I watched Barack Obama give his historic acceptance speech at the Democratic National Convention last week. It put me in mind of some things that have been stirring around in my brain: Obama will make a fine international spokesman and symbol of America for the rest of the world. Most of the world is non-Caucasian, non-European. He looks more like a citizen of the world than just the U.S. He is also extremely articulate and bright. Did you see him stumble and fumble, tripping over his own tongue like our current White House occupant? No he didn't, because he has a clear gift for communication.
I thought about the long road that people of color have had to travel to put him in this position. It was over 40 years ago that images from the civil rights movement were being played out on nightly television news shows. At that time I don't think anyone ever considered that a Barack Obama would be running for president. Seriously running, not just in the race without a real hope of getting the nomination: Shirley Chisholm, Jesse Jackson, Rev. Al Sharpton.
Recently I watched a History Channel feature, The Secret History of the Ku Klux Klan, from its founding in 1866 by Nathan Bedford Forrest to the current small, radical hate group it has become, as well as the other groups of haters it has spawned. At one point the Ku Klux Klan was a powerful force to be reckoned with, now it's a bunch of guys most rational people think are nuts.
In the 1960s, at the time of the Civil Rights Movement, there were no black people sitting in positions of national power, so the original civil rights bills were all signed by whites. But that was right and it was legal. In its own way the Ku Klux Klan caused the civil rights bills to be passed because they are idiots, murderous idiots. They thought that by killing civil rights workers, by bombing out a church where civil rights strategies were plotted, by killing Medgar Evers or Dr. Martin Luther King, Jr., that the civil rights movement would go away, but they in fact made it stronger.
They didn't reckon on mass communication of the 1960s. When people around the world, including the United States, saw footage of the lunchroom sit-ins of the early 1960s they saw young black people in suits kneeling on the floor while leering, screaming white creeps poured garbage on them. Score one for the oppressed. When people around the world and in the U.S. saw footage of Alabama police using water hoses and police dogs on black demonstrators they were shocked. I know I was. What did the people do to deserve such treatment? Well, they bucked the established order, established for the benefit of white people.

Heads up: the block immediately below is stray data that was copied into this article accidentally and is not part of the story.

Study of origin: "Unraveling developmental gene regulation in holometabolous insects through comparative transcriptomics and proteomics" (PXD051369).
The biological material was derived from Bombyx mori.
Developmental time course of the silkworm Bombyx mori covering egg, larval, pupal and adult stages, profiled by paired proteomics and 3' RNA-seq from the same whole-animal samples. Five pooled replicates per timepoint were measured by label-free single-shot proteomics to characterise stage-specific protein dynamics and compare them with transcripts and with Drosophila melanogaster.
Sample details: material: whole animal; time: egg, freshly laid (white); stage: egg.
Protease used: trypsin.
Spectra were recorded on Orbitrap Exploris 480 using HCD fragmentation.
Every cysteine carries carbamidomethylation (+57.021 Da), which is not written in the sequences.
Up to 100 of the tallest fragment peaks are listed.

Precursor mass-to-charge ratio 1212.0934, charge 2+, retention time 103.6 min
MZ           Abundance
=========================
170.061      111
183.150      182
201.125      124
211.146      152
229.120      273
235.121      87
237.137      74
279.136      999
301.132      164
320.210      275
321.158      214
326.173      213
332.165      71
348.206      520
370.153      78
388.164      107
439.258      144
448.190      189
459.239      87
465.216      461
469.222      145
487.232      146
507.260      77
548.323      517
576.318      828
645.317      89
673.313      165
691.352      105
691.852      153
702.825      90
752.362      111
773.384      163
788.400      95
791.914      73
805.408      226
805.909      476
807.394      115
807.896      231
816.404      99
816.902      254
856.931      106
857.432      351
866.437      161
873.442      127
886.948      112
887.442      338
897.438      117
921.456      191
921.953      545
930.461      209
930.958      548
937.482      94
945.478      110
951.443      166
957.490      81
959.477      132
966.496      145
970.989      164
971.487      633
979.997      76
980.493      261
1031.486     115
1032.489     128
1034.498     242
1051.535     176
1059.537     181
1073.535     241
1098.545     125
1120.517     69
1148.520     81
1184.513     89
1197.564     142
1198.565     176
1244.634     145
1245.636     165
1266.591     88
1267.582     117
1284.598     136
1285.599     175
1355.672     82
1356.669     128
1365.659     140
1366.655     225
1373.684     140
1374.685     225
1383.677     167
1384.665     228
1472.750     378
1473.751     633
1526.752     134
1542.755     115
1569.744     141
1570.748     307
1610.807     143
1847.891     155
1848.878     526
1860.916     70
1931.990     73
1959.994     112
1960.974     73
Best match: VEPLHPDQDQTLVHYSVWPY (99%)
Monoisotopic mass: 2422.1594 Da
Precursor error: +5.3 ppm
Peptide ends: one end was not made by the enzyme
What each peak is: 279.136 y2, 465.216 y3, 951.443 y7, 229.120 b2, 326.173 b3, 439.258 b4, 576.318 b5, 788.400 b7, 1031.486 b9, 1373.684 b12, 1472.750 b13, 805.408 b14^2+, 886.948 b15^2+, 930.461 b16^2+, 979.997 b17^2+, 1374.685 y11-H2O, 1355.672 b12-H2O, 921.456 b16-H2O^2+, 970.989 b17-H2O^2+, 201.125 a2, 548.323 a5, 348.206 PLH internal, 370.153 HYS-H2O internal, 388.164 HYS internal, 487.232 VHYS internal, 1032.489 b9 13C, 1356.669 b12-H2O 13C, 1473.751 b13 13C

When we heard stories about civil rights workers being lured to their deaths in Mississippi it only strengthened the cause they were fighting for. The peabrains who planned and executed the murders were KKK members. What they hoped to accomplish is moot, because what they actually accomplished was the opposite.
It's too bad that people had to die. Martyrs are powerful symbols, and unfortunately these people had to suffer being murdered in order to achieve that status. Had Dr. Martin Luther King not been killed in Memphis over 40 years ago, do you think he would have the same impact alive as he does now, four decades after his death? His assassin was trying to squelch his influence by killing him, and yet increased it tenfold, a hundred or thousandfold, by pulling the trigger.
Barack Obama is standing at the head of a line cast by history, backed by great people who had courage and fortitude. Some went to their deaths because they were doing the right thing.
I read recently that the younger generation doesn't think the same black-white terms that we, as their parents and grandparents, were taught to think. Black people are on TV every day, whereas they weren't much seen on TV when I grew up. Younger white people don't see a whole lot of difference in people of different races because they are more familiar with them. Television and mass communication, in a turn away from their exclusion policies of the past, have made it possible. When Barack Obama gave his speech on August 28, he was seen by people all over the world, not just in the U.S. With that familiarity comes trust.
Or, conversely, mistrust. The goons of the KKK and like-minded white supremacist-types, in spirit and in body, are still lurking around. Whether they belong to a group or are just hating on their own, they're out there and we have to be vigilant. History has taught us that when a person as important as Obama comes along he brings along a trail not only of supporters and admirers, but people with murder in mind. At this point in civil rights history the martyrs have been made and let's have no more of them. It's time for a Barack Obama to step out of the shadows of those men, that turmoil, those times, and be the leader he was meant to be.